An employer may only replace an employee during a lockout if the lockout is in response to a strike. A lockout is regarded as being in response to a strike if a lockout notice is issued after notice of the strike has been given. Whether the employer may employ replacement labour is therefore determined with reference to the point at which the lockout is imposed. This means that if the employer commences a lockout in response to a strike and the strike is subsequently terminated, the employer may continue to employ replacement labour until the lockout ceases.


How long can a lockout be upheld by an employer?

The employer can uphold the lockout until such time that the employees have unconditionally agreed to the employer’s demands. This was confirmed in the National Union of Metalworkers of South Africa and Others v Bumatech Calcium Aluminates (J 303/16) [2018] ZALCJHB 364 (9 November 2018).


Facts of the case:

The employer issued a notice to NUMSA inviting it to consult in terms of s189 of the LRA. The consultation was, however, suspended at NUMSA’s request. During the time of suspension, the employer informed its employees that it was introducing a change to the employees’ shifts as a cost-saving initiative. NUMSA then referred a dispute to the CCMA alleging that the employer had unilaterally changed the terms and conditions of its members’ employment, in response to the shift changes. The dispute could not be resolved through conciliation, and the employer then served NUMSA with a lockout notice. NUMSA subsequently served the employer with a strike notice, and its members thereafter embarked on a protected strike.


NUMSA then brought an application to the labour court to have the lockout, which was imposed by the employer, declared unlawful and illegal. In its application, NUMSA submitted that the employer’s lockout was unlawful because it had addressed a letter to the employer requesting a meeting to resolve the dispute between the parties. The letter further conveyed NUMSA’s intention to suspend the strike and for its members to return to work. However, when its members attended the employer’s premises to tender their services, the employer denied them access by enforcing the lockout. The employer responded by demanding that NUMSA and its members give an undertaking that they would refrain from acts of violence and intimidatory conduct. NUMSA contended that the employer’s condition rendered the lockout unlawful as it illustrated that the lockout was based on disciplinary issues, and that it ought not to have continued since the strike, to which it was in response to, had been called off.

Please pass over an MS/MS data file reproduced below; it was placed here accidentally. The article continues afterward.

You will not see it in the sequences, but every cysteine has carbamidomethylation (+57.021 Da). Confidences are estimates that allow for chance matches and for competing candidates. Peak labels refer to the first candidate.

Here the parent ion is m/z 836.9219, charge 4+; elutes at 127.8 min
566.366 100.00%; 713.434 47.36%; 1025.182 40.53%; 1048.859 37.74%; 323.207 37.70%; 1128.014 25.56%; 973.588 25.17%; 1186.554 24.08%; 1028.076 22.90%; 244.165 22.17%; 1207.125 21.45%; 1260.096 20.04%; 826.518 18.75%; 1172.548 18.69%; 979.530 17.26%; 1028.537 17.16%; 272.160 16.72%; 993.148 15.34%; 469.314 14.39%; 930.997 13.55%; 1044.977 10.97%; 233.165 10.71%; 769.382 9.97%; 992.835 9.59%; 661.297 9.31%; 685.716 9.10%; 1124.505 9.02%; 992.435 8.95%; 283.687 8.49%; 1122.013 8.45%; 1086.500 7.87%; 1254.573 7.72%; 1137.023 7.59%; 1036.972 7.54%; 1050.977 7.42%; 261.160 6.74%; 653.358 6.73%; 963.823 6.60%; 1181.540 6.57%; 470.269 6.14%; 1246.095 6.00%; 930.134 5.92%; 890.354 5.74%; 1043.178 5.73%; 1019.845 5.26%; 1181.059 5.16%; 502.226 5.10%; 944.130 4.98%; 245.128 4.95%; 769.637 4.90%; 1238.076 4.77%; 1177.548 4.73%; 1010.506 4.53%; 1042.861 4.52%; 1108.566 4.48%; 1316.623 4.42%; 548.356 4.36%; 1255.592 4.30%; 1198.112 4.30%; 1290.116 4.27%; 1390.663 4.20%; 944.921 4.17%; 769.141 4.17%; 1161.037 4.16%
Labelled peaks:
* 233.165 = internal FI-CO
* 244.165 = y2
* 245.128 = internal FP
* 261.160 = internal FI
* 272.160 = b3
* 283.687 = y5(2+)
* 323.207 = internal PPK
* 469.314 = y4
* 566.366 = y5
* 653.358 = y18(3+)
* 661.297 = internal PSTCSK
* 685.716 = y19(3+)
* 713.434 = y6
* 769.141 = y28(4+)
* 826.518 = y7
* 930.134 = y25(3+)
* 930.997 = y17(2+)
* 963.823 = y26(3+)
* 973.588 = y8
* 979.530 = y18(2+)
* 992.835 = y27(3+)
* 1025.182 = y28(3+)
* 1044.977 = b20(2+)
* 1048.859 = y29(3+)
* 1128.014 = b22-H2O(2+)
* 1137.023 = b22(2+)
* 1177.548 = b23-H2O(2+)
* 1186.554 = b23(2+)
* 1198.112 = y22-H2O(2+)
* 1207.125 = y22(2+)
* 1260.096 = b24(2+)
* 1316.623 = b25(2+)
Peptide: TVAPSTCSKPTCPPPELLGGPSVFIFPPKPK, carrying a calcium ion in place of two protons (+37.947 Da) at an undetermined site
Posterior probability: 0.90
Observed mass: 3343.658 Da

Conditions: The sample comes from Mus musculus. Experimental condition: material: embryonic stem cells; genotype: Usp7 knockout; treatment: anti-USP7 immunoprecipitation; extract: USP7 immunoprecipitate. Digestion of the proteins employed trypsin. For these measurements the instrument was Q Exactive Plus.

The employer argued that the lockout was lawful because NUMSA had not abandoned the strike and had not accepted the demand for shift changes unconditionally, therefore there was still a live dispute between the parties. NUMSA retaliated by challenging the employer’s lockout notice on the basis that it did not disclose what NUMSA and its members had to do in order to resolve the dispute.


The Labour Court held that NUMSA knew that the employer wanted to implement changes to its shifts, and that NUMSA’s claim that it did not know what it had to do to resolve the dispute in for the lockout to be uplifted was without merit. The court further held that NUMSA’s correspondence to the employer did not show an intention by NUMSA to accept the employer’s demands unconditionally. The court dismissed NUMSA’s application and held that it failed to prove that the employer’s lockout was unlawful.


It is therefore important for employers to note that the lockout notice must not only inform employees of the employer’s demand but must also clearly set out what the employees are required to do to end the dispute and have the lockout uplifted by the employer, to avert any challenges to the notice by employees.


The abovementioned case, therefore, confirms that a lockout, if implemented in compliance with the procedural and substantive requirements under the LRA, may continue until such time that the employer and employees reach an agreement on the issues in dispute or until such time that the employer decides to uplift the lockout.


Article by: Jodi-Leigh Erasmus

Dispute Resolution Official – Port Elizabeth